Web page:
19. I've had this problem on a '57 Buick, which I think has the same type boster. There is a small cover on the top of the boster. Remove it and put a few drops of transmission fluid in there. Start working the pedal. I think it will free up for you. This is covered in the shop manual. From the break pull, it sounds like its time for a complete overhaul.
  20. I have one just like it with all the cords and timing light but no instructions on hook up for all the tests. I can't get to it for a few days and will post pictures of cords and attachents. If anyone has the instructions, I'd like to have a copy as well.
  21. Check the float as others have mentioned. A friend had the same problem on a car and I kept on telling him the float level was too high. He finally agreed to pull the carb on the morning we were leaving for a 4 hour drive to an AACA National Meet. I opened up the carb and found the pivot pin for the float in the bottom of the bowl and the float just floating..............Put the pin back in from the correct side for this car, checked the float level and remounted the carb. It hasn't stalled in four years.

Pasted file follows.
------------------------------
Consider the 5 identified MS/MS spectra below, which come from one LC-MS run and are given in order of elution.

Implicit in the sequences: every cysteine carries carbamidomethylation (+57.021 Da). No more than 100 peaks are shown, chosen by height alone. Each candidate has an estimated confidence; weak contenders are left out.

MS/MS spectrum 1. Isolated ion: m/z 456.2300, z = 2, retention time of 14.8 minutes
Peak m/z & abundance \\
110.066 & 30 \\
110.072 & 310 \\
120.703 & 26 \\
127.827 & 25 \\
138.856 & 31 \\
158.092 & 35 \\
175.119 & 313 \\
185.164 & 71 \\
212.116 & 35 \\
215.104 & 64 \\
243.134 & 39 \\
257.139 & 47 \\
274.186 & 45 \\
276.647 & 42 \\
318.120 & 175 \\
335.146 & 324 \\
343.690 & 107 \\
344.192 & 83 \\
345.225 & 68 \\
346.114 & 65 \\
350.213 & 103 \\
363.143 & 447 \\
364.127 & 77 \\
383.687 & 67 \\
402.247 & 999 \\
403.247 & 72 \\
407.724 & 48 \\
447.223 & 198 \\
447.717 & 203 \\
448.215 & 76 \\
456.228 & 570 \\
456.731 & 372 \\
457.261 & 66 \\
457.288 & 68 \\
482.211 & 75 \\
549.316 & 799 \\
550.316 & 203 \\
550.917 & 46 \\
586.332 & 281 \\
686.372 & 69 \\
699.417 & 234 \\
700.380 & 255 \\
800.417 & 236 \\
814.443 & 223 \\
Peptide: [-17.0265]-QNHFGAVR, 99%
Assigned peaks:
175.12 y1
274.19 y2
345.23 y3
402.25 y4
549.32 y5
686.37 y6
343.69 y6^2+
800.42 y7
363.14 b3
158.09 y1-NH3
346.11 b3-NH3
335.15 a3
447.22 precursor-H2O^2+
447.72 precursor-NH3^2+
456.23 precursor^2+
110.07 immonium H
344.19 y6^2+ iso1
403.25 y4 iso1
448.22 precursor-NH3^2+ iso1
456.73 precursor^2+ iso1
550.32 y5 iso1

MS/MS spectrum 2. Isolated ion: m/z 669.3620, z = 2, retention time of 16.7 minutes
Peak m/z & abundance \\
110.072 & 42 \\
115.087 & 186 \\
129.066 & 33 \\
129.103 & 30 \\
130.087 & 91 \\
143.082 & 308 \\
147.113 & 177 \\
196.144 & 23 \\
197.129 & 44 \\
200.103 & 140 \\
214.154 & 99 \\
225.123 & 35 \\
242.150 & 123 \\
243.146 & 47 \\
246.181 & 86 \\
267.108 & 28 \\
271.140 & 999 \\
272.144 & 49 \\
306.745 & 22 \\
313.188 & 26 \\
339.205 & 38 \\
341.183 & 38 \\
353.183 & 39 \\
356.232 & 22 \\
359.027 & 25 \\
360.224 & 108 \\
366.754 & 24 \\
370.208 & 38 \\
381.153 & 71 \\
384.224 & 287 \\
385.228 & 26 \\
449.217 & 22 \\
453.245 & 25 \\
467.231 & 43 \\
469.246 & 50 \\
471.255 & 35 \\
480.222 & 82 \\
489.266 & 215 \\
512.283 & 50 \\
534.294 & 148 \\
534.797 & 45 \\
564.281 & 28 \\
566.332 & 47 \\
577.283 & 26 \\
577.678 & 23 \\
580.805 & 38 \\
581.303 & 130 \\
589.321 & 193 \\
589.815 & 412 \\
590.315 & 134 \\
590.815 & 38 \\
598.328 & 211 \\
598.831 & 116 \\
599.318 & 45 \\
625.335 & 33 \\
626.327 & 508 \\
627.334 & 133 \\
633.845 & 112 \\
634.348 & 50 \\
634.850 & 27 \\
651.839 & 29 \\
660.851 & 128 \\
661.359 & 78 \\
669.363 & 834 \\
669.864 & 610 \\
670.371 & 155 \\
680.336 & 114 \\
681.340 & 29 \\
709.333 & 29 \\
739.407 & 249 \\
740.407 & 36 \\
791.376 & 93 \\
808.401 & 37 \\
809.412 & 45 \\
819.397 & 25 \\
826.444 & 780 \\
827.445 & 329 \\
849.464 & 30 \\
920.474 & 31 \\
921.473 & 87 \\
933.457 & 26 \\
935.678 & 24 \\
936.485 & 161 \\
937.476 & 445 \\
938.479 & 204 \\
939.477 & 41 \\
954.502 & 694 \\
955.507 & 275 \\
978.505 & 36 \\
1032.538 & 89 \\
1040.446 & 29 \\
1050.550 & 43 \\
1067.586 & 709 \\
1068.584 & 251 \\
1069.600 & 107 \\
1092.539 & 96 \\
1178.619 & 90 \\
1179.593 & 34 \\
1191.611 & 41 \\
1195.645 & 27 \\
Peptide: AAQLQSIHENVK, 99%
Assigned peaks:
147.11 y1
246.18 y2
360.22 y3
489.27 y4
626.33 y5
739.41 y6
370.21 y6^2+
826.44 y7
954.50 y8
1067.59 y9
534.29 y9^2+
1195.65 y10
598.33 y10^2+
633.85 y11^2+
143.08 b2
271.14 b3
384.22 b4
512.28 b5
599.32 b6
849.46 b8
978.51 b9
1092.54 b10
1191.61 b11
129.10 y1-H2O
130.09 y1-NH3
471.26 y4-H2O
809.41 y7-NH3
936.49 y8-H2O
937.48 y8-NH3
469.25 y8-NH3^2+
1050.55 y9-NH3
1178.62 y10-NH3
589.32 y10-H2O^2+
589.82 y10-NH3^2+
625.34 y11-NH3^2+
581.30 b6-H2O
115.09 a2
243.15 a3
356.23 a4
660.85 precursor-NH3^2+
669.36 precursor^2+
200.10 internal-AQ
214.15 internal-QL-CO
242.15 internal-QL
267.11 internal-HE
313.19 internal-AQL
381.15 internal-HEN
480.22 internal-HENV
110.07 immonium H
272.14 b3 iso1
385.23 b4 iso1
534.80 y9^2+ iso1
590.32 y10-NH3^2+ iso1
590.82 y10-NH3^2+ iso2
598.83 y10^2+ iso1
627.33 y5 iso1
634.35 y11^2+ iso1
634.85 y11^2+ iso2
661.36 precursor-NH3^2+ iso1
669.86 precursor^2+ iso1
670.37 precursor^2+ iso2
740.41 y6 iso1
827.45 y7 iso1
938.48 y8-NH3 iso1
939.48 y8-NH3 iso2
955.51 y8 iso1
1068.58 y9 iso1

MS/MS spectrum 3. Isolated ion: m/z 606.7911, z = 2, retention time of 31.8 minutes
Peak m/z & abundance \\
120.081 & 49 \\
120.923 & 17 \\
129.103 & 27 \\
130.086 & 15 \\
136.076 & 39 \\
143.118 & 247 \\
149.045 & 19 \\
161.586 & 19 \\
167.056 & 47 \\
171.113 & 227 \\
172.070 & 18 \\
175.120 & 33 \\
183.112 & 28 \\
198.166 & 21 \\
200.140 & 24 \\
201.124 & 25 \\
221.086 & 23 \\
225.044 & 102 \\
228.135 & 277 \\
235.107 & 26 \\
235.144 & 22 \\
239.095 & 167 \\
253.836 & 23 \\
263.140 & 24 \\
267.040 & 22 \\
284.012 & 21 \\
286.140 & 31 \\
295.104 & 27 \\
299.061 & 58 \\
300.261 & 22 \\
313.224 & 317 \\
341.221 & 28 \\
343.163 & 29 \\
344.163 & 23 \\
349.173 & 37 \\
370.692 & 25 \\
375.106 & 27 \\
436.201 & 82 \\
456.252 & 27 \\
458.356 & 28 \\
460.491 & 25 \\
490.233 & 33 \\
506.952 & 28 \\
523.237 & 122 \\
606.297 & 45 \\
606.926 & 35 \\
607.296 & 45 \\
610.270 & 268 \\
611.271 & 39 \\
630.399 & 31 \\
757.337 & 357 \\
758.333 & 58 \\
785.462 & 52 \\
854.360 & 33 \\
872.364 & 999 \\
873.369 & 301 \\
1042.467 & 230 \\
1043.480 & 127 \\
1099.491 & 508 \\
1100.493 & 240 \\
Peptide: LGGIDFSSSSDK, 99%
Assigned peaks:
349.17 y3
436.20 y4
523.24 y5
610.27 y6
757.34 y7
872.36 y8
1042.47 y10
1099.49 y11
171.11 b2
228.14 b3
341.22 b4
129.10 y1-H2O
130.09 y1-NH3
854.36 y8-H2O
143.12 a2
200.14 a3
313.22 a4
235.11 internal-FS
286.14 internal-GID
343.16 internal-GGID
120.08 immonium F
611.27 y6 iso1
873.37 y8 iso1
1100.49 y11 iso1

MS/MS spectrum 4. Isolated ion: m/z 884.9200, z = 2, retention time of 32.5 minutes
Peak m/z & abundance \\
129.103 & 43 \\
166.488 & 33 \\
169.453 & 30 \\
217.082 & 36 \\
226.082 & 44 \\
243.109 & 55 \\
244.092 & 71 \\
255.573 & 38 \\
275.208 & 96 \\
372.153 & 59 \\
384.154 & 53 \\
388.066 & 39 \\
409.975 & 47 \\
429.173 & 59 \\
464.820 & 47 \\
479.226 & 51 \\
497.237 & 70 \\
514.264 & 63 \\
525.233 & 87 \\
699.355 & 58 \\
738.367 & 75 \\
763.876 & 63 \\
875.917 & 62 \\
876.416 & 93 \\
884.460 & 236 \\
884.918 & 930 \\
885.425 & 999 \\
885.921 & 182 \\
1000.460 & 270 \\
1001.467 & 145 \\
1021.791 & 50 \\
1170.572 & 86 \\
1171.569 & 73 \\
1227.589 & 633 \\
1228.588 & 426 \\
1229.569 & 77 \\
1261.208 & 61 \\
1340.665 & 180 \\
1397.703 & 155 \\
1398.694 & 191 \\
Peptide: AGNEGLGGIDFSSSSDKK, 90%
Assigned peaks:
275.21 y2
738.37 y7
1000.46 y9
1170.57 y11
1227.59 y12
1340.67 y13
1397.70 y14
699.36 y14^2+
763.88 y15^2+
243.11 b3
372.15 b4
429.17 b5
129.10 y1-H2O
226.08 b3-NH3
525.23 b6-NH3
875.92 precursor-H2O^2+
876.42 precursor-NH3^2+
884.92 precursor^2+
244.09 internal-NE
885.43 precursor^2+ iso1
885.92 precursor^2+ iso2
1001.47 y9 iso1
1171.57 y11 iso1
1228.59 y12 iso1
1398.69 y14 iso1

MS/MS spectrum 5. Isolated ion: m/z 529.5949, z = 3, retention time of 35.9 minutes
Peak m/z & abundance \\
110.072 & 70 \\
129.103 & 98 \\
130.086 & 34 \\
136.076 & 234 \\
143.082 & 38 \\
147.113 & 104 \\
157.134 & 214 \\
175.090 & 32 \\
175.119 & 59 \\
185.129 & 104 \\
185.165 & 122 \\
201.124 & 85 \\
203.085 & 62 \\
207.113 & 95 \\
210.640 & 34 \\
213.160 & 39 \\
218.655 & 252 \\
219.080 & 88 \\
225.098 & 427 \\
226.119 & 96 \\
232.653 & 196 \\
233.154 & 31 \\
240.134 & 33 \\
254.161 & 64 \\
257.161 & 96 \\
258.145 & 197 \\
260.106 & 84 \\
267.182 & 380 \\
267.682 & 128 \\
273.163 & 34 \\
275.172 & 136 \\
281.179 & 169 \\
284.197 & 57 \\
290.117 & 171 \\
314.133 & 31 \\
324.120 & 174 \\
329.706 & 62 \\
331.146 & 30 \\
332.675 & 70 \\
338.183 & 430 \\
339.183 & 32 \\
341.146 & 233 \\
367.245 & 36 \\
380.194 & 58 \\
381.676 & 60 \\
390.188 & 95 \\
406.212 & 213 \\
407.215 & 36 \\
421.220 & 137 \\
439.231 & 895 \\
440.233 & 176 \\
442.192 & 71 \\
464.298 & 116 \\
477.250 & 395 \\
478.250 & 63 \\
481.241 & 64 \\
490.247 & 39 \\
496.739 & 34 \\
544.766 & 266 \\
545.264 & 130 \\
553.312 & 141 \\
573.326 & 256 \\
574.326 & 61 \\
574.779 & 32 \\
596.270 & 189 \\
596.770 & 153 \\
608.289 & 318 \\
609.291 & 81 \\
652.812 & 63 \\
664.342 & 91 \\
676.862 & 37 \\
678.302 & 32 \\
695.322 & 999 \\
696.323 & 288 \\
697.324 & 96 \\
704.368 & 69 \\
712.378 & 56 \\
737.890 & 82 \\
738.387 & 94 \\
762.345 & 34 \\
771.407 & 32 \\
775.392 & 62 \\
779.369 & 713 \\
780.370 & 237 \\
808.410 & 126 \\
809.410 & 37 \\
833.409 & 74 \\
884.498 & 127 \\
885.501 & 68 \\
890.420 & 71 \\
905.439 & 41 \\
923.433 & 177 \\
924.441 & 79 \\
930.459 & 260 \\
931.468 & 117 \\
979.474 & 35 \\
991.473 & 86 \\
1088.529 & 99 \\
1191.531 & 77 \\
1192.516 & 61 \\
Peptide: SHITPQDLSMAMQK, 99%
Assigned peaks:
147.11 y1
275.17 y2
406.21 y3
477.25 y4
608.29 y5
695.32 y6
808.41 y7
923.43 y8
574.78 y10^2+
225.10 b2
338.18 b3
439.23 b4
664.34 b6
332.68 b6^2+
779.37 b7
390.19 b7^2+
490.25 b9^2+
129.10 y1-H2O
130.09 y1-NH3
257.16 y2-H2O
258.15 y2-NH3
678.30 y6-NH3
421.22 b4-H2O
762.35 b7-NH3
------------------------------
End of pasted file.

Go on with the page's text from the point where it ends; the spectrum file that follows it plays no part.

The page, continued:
22. At the Charlotte Meet, the show format was different from most National Meets. The show cars were released at 3:00pm and the awards were given at 4:00 in a large tent adjacent to the show field, followed by a dinner for those who registed in the same tent at 5:00 pm. Our AACA President, Herb Oakes, asked for feed back on this format. Let us know what you thought. Should this be the case for other National Meets?
  23. Dave, Thanks for your kind words about AutoFair. I was parked beside you in the Fiat Spider. Sorry I didn't get a chance to meet you, but I was involved in show activities for HNR. Maybe at the next show.
  24. Thanks to everyone's response and pictures, NC DMV issued a title based on this documentation.